Emma Gallimore Jan. 12, 2016, 9:48am


DENVER (Legal Newsline) - The U.S. Court of Appeals for the Tenth Circuit has ruled that Western Union has no standing to object to a class action attorneys fee award.

A class action lawsuit brought against Western Union challenged the financial services company’s practice of retaining funds and collecting interest on funds when a transfer failed to process. This is most often caused by invalid contact information or by intended recipients not retrieving money that was sent.

“Some of the money that should have been paid to the class was actually the members' money,” Ronald F. Wick of Cozen O’Connor told Legal Newsliine. “Western Union never disputed in many of those cases that it owed the money.”

The issue came when the plaintiffs attorneys calculated their fee award - “There was nothing in the settlement about the award,” Wick said.

The settlement agreement stated that Western Union would place all unredeemed consumer money into a settlement fund. This fund would be used to issue refunds to class members.

Members could also receive payments for interest accrued on their money. The interest payments would come either from the settlement fund or from a separate fund established by Western Union depending on whether the funds had already become state property under state escheat law.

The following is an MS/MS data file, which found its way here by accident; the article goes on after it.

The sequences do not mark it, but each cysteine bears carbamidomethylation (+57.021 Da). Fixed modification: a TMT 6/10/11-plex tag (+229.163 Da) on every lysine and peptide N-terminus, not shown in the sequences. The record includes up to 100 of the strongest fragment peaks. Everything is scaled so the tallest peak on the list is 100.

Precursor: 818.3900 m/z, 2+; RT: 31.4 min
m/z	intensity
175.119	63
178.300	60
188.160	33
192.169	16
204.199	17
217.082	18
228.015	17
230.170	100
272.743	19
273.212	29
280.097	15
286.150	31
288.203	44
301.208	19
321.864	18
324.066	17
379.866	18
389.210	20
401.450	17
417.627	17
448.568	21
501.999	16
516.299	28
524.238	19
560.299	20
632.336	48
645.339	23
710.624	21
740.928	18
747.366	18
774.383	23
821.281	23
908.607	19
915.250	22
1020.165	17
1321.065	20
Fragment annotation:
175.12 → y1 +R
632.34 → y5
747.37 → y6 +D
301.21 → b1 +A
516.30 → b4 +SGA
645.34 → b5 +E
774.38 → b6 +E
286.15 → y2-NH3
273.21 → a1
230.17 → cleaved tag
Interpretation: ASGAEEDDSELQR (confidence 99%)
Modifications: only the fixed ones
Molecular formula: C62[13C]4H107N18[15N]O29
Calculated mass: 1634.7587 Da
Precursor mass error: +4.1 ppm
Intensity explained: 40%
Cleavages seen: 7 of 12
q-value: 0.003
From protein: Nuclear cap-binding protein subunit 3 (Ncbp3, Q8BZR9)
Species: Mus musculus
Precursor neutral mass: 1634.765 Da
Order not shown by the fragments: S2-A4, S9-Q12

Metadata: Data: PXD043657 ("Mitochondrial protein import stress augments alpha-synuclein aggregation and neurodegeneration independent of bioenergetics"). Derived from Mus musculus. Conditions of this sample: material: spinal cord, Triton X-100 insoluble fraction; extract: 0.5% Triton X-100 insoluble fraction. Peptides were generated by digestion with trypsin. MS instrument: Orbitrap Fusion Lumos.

After the settlement agreement was complete, class counsel calculated their award at 30 percent of the full value of the $135 million settlement fund. Western Union objected.

The company said that because a portion of the funds already belonged to class members, the value gained by members was not equal to the total settlement value, and therefore, the award should be calculated based on a lower number.

It is almost unheard of that a defendant in a class action suit objects to a settlement award, O'Connor said. Usually some provision for the award is made in the settlement itself, and both parties agree on it before any formal calculation takes place.

The actual payment would come out of the settlement, not out of Western Union’s pocket. So, when Western Union objected, the Tenth Circuit was asked to decide whether Western Union had any standing to object to the fee award.

In order for Western Union to have any claim to the money in the settlement, a series of conditions would have to be met. First there had to be money left over in the settlement fund. Then a cy pres fund, a fund from which money could not be paid to class action members needed to exist.

Finally, one or more states would have to refuse to accept pro rata payments and release Western Union, creating a third fund. If this fund was created at all, Western Union’s rights to it would be limited to reimbursement for costs accrued during the suit.

“The court said that was too many ifs,” Wick said. “The Tenth Circuit did not rule that the fee had to be paid, just that Western Union had no standing." 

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